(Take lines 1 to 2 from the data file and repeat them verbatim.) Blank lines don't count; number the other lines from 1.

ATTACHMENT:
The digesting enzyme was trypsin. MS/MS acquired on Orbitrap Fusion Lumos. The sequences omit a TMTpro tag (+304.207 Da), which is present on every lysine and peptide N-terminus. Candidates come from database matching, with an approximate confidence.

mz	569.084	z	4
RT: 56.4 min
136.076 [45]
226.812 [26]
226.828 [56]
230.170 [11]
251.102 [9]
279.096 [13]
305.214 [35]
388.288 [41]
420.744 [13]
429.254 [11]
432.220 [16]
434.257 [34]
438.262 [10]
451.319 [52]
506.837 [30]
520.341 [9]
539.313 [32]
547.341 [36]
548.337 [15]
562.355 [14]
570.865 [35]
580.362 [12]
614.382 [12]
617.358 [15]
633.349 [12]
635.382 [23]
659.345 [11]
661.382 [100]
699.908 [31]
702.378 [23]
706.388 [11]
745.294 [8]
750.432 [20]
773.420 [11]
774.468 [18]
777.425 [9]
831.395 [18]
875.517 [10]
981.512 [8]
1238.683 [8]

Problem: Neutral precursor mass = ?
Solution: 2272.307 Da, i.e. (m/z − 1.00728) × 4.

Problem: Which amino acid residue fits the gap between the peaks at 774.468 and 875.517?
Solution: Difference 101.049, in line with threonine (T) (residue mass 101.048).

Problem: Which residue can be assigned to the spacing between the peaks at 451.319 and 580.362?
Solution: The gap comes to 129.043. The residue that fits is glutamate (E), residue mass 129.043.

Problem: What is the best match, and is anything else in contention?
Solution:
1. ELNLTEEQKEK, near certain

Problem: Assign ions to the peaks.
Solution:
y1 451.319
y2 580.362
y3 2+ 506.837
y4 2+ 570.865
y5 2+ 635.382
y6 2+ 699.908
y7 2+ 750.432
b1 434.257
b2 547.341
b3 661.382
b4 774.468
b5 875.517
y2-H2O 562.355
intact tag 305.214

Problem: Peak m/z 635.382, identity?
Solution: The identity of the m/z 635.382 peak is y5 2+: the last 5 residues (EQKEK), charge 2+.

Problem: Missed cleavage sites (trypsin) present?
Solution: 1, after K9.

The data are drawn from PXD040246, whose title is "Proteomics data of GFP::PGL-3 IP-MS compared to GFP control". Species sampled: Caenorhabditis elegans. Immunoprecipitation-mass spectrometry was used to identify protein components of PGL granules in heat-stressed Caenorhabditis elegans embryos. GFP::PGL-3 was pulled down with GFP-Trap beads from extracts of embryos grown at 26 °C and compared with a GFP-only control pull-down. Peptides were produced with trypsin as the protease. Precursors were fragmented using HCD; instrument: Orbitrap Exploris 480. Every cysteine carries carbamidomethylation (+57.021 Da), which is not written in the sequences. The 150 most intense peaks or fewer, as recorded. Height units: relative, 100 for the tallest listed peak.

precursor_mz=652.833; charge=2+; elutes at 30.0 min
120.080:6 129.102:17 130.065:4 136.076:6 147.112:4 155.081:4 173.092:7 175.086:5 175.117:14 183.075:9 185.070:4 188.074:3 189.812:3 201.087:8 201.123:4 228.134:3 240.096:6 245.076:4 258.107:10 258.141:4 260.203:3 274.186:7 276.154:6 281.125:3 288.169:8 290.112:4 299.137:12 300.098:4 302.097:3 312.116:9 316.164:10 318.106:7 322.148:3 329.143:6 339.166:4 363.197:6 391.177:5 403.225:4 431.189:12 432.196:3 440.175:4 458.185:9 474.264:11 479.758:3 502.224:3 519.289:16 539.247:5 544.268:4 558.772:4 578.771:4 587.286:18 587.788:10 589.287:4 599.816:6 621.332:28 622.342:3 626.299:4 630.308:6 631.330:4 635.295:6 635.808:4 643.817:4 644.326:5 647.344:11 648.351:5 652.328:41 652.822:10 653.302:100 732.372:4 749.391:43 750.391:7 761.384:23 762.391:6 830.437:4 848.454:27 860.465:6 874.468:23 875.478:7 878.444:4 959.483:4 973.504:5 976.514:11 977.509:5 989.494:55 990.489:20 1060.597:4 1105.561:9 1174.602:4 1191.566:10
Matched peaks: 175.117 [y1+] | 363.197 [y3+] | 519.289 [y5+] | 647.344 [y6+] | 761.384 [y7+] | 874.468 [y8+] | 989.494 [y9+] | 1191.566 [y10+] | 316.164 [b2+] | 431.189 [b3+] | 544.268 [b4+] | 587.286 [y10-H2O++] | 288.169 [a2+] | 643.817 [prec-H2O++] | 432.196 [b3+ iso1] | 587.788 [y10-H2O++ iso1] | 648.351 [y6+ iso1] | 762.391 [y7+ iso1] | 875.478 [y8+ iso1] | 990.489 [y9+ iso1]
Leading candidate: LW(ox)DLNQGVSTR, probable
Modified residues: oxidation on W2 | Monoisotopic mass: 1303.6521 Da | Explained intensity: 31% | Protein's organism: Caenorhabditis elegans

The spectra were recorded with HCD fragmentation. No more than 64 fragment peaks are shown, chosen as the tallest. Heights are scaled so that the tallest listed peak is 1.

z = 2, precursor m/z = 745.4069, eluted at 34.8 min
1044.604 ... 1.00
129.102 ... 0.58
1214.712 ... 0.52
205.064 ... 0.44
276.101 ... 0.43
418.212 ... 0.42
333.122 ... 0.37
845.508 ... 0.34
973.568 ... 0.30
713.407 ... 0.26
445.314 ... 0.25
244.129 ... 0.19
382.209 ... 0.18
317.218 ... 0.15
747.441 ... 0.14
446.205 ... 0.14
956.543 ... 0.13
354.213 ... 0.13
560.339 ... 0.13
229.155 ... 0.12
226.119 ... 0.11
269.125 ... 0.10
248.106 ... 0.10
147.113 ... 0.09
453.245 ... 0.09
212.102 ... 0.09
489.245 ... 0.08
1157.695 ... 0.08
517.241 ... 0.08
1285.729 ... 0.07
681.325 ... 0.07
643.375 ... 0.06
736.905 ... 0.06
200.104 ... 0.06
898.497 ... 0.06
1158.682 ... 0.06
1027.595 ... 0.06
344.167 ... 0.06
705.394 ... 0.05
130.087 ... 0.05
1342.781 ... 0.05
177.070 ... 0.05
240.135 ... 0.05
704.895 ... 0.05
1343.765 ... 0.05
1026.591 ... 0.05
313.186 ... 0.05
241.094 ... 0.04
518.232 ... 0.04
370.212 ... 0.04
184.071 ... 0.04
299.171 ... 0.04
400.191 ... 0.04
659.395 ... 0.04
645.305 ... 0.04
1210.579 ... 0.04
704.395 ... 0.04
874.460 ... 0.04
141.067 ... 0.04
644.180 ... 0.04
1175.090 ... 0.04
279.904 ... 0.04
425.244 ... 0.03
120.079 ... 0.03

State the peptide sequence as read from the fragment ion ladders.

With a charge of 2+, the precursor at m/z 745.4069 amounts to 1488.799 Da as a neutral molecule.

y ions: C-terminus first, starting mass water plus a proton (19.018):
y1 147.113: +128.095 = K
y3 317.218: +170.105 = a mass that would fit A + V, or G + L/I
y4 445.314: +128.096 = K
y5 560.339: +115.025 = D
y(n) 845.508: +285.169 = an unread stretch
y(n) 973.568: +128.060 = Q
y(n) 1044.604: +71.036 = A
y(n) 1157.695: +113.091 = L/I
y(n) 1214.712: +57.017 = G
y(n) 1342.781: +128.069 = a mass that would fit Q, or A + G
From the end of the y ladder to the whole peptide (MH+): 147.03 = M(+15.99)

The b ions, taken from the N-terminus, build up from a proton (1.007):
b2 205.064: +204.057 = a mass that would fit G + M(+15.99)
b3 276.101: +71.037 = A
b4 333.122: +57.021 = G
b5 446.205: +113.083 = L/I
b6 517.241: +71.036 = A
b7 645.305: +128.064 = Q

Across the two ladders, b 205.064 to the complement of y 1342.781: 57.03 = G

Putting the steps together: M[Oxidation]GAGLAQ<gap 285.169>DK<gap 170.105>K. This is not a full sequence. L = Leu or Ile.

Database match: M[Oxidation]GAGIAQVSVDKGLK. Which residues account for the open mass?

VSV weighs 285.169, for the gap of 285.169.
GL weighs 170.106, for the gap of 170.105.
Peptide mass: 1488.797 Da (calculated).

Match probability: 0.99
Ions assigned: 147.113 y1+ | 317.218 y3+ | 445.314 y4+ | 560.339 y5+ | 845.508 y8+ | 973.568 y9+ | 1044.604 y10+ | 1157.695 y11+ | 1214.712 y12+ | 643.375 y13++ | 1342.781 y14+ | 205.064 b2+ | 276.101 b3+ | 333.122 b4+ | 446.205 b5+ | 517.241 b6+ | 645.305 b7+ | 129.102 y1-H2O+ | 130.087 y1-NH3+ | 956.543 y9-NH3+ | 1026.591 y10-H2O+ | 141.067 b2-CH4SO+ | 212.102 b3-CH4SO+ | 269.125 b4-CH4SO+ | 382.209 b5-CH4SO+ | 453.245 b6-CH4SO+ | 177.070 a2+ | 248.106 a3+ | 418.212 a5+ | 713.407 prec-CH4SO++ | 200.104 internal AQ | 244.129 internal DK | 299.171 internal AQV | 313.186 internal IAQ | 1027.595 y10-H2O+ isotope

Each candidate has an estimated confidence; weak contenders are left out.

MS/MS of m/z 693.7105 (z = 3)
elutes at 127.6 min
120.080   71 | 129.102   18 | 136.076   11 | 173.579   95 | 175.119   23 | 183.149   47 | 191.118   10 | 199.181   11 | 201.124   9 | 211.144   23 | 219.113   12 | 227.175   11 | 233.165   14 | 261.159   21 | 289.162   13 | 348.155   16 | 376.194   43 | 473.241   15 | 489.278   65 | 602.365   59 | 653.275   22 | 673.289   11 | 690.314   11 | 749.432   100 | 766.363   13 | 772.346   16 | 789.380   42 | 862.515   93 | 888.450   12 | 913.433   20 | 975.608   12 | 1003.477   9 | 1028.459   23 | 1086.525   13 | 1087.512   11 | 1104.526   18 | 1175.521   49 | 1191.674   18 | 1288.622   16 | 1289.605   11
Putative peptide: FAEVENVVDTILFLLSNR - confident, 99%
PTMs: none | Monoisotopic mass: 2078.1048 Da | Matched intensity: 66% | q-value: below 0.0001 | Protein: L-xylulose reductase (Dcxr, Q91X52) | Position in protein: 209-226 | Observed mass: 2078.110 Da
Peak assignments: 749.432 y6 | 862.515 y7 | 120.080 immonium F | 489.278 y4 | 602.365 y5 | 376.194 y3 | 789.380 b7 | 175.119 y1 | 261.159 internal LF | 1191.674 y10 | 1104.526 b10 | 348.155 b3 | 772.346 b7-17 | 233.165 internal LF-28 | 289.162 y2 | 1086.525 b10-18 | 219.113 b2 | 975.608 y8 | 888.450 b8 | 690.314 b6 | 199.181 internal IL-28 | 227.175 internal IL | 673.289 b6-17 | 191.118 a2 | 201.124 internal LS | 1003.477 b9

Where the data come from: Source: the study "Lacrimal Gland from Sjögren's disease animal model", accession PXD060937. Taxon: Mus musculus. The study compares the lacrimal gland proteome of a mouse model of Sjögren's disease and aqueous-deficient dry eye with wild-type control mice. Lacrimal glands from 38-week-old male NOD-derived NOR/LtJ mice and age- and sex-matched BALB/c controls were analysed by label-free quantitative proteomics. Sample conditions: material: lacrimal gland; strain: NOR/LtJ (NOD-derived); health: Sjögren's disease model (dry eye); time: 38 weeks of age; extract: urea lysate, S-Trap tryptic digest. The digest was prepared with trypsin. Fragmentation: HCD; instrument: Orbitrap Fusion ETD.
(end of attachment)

The digesting enzyme was trypsin. MS/MS acquired on Orbitrap Fusion Lumos. The sequences omit a TMTpro tag (+304.207 Da), which is present on every lysine and peptide N-terminus. Candidates come from database matching, with an approximate confidence.

mz	569.084	z	4